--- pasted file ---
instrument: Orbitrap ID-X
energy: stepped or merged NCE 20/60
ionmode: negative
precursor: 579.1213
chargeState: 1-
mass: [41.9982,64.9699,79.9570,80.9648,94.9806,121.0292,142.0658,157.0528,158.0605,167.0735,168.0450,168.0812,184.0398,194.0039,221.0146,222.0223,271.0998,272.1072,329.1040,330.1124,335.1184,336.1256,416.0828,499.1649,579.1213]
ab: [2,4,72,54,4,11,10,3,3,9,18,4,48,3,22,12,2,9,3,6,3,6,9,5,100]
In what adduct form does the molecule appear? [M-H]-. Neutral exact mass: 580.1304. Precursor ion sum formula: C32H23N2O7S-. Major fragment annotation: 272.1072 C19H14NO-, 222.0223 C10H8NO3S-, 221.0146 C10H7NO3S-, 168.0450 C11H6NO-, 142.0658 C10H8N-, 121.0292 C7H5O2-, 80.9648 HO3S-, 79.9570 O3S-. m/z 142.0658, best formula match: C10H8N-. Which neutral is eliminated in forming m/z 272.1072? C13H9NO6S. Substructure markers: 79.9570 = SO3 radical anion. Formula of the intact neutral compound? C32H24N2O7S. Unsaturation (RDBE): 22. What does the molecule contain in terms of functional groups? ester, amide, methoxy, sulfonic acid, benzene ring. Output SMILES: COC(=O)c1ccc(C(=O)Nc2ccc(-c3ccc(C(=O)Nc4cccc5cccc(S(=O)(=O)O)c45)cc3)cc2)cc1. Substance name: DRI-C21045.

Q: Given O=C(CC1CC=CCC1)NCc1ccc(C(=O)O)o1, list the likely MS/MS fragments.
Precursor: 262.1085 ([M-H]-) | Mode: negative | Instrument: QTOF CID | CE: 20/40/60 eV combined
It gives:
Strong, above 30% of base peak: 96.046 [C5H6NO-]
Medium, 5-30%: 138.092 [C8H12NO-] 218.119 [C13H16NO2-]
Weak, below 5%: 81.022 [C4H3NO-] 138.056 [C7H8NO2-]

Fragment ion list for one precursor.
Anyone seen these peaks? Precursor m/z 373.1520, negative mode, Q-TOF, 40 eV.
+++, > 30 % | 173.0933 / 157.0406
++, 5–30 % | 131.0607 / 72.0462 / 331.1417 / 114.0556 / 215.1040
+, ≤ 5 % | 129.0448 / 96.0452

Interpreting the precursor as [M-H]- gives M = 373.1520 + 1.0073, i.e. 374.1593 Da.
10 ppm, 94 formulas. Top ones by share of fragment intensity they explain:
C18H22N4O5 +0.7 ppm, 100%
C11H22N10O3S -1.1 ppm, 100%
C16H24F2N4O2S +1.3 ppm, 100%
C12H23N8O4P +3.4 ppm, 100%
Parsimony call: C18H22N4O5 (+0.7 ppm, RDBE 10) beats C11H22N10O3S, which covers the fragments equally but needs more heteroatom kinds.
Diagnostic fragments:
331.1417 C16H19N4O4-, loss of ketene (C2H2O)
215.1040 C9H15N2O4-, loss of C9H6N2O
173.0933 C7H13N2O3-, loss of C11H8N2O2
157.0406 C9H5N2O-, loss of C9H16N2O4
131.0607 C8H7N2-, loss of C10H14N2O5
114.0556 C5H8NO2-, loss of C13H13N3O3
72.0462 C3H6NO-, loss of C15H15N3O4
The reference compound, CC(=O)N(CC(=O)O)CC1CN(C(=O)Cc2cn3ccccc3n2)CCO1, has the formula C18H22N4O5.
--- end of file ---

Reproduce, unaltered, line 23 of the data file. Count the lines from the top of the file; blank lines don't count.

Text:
C11H22N10O3S -1.1 ppm, 100%